If the merchant can not provide documentation - the charge stays reversed.
You do not pay.
A friend of mine did have numerous Disney Land tickets charged to her
card. She rang. Charge reversed. Eventually it was found that her card
number was generated by some random card generation system which just
creates credit card numbers which are used - many don't work, but when one
does, it is used. Nothing to do with her number being used in a restaurant,
given to a mail order firm or sent in an email etc.
So - just check your statement.
> Tom said:
> > It is most interesting see all the "what might happen", but I did ask
> > if anyone has any PERSONAL experience where CC details sent
> > by e-mail have been electronically siphoned and used illegally.
> > So far there does not appear to have been any instances, or nobody
> > has detailed one anyway.
> > As someone said in a direct e-mail to me, he asked the credit
> > card folks how much fraud there is due to electronic fraud. The
> > answer as he stated, was that there is VERY LITTLE (my emphasis)
> > and that most was due to waiters.
My mole at the PRO says that the 1901 census will actually go live at 10am on New Year's day - not on the 2nd as advertised.
The URL is www.census.pro.gov.uk
Simon Fowler, 13 Grovewood, Sandycombe Rd,
Kew, Richmond, Surrey TW9 3NF
Tel; 020-8296 8794 www.sfowler.force9.co.uk
Barney Tyrwhitt-Drake writes:
>And there was I thinking that the 1952 edition was only valuable because
>it contained a debutant (note masculine not feminine) and even got his
>date of birth correct as 30 July 1947!
Ah, yes, I see. And acccording to the index the Tyrwhitt-Drakes are also in
Volume One of the 3-volume 18th edition (1965-1972). I wonder if there'll
be a 19th edition?
>The publication of such directories of notables goes back a lot earlier
>than Burke and Debrett though. Dr. Thomas Fuller published his 'Worthies
>of England' posthumously in 1662. My copy is an American reprint (1965)
>of the 1840 London reprinting. It lists the great and the good by county
>from the earliest times until 1840. And arguably the Domesday Book is a
>directory of sorts.
I like the three-volume 1840 edition of Fuller - I suppose the first edition
is more of a collector's item. In producing lists of important people, the
heralds had beaten Fuller to it by decades, as there were many earlier works
containing lists of the gentry, including Guillim's Heraldry, Yorke's Union
of Honour, Dugdale's Baronage, and, of course, all those heraldic
visitations. Parliament was the subject of numerous lists too, including
Dugdale's impressive folio, "A Perfect Copy of all the Summons of the
Nobility to the Great Councils and Parliaments of this Realme, from the 49
of Henry III to this present", published in 1685.
I think the earliest directory of merchants was the 1677 directory of
In those days, lists of us ordinary folk would have been confined, apart
from parish registers, to things like tax assessments, court appearances,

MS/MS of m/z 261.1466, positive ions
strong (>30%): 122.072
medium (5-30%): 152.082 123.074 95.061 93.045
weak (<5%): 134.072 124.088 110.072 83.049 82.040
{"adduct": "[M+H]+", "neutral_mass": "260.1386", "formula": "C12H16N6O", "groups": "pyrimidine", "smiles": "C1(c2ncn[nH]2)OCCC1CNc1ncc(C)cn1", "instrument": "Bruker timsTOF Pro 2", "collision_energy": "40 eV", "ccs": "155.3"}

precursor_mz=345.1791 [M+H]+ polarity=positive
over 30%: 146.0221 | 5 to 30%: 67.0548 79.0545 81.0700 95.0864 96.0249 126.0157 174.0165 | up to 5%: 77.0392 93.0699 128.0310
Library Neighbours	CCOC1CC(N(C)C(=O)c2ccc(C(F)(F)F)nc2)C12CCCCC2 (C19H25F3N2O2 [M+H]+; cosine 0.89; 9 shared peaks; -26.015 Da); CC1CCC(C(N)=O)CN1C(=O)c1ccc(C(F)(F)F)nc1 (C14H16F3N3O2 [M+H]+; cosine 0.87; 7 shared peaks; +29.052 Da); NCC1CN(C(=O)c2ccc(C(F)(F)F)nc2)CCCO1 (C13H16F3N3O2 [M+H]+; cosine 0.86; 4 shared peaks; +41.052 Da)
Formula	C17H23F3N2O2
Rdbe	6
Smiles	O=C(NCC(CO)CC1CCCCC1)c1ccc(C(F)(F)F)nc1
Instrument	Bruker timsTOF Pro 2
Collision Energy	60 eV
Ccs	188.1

manorial lists, muster rolls, with the occasional bonus like the 1642
Protestations thrown in. One of the best London lists of those days,
the1695 list of inhabitants within the walls of the City, was, at the end of
the day, the by-product of yet another tax - this time on living.
Hello John and list,
I read your message shortly after returning from Bedford. As it
happens I was in the Local Studies library for a few minutes and while
there picked up a credit card sized *visiting card* from the PRO.
This is headed *CENSUS ONLINE* and gives the website as
It also gives an Email address - 1901census(a)pro.gov.uk together with
direct phone and fax numbers. On the back are Email, phone and fax
numbers for the *Census Helpdesk* (the postal address for this is in
If anyone wants the phone numbers etc. please let me know.
I have thanked Caroline, Gurney, Lawrence Greenall and Alan Merryweather for
their help which indicated my guess that Throwster might be to do with
spinning silk or similar, so had a good old search on Google, and found
loads of confirmatory evidence, and would like to thank Barney
Tyrwhitt-Drake for further info which amongst other very interesting items
"1846 McCulloch Acc. Brit. Empire (1854) I. 713 The throwsters of the
>metropolis were formed into a fellowship in 1562, but they were not
>incorporated till 1629...............
Is it possible that records of this Fellowship may still exist, and might
they be in the Guildhall Library? or perhaps sks could suggest where to
Many thanks for this.
Rita A GERRARD
Essex - PEASE
London - PEASE, EDGHILL, GRIFFIN, WATERS, HARRIS [Hackney]
GERRARD, CHILDS, RUSSELL,HOSKINS, MABEY, WHETHAM, EVELEIGH, HEWITT,
Wiltshire, Somerset, Hampshire - GERRARD, JERRARD, LAWSON, DUKE, DE LARA
Canada - Ontario - 1850's GERRARD
USA - San Francisco - 1850's GERRARD
GERRARD, FORD, ASHTON, VALENTINE, RIDING.
Sheffield and Darlington
WRIGHT, DUNWORTH, DOBSON, ATHEY.